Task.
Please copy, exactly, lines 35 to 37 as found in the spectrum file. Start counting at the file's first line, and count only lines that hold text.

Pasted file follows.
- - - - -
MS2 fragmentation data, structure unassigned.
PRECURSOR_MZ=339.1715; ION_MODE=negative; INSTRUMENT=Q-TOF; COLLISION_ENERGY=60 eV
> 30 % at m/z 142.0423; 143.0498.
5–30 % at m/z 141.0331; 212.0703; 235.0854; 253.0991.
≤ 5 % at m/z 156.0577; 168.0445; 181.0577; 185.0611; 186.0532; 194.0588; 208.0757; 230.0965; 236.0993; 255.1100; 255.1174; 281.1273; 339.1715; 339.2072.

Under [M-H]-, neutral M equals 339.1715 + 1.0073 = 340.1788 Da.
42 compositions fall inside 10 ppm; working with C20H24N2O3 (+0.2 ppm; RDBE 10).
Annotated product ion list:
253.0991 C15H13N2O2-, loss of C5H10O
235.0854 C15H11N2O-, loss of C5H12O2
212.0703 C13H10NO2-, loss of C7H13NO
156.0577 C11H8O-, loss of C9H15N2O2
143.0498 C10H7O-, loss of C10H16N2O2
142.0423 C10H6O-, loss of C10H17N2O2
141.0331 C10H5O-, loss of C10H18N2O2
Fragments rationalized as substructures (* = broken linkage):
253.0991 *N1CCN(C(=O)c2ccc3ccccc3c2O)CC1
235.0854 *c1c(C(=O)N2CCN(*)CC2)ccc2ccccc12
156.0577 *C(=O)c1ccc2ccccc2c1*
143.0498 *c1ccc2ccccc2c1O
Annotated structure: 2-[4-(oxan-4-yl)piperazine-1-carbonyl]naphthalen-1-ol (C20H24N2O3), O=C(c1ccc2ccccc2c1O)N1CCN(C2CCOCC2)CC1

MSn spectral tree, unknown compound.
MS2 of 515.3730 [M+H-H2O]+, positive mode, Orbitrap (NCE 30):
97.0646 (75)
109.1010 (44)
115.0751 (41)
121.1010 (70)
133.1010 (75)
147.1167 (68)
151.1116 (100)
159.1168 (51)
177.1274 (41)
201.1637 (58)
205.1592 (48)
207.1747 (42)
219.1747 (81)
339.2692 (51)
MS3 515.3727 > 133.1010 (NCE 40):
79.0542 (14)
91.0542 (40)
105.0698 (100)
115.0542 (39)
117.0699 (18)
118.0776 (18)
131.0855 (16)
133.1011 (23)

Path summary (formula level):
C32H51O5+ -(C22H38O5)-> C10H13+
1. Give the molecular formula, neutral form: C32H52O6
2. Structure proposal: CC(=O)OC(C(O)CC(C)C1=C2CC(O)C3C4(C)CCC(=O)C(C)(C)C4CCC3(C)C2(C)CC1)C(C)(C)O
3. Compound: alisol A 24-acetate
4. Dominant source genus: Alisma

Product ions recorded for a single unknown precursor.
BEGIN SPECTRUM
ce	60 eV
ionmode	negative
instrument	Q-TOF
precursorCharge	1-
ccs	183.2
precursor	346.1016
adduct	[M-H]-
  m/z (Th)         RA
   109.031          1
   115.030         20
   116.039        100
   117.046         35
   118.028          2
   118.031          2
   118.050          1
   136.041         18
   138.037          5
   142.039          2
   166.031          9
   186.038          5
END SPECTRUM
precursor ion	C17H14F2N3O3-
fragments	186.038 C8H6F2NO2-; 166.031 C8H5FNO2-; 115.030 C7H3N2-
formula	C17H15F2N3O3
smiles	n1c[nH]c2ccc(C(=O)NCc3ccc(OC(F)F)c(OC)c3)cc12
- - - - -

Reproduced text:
207.1747 (42)
219.1747 (81)
339.2692 (51)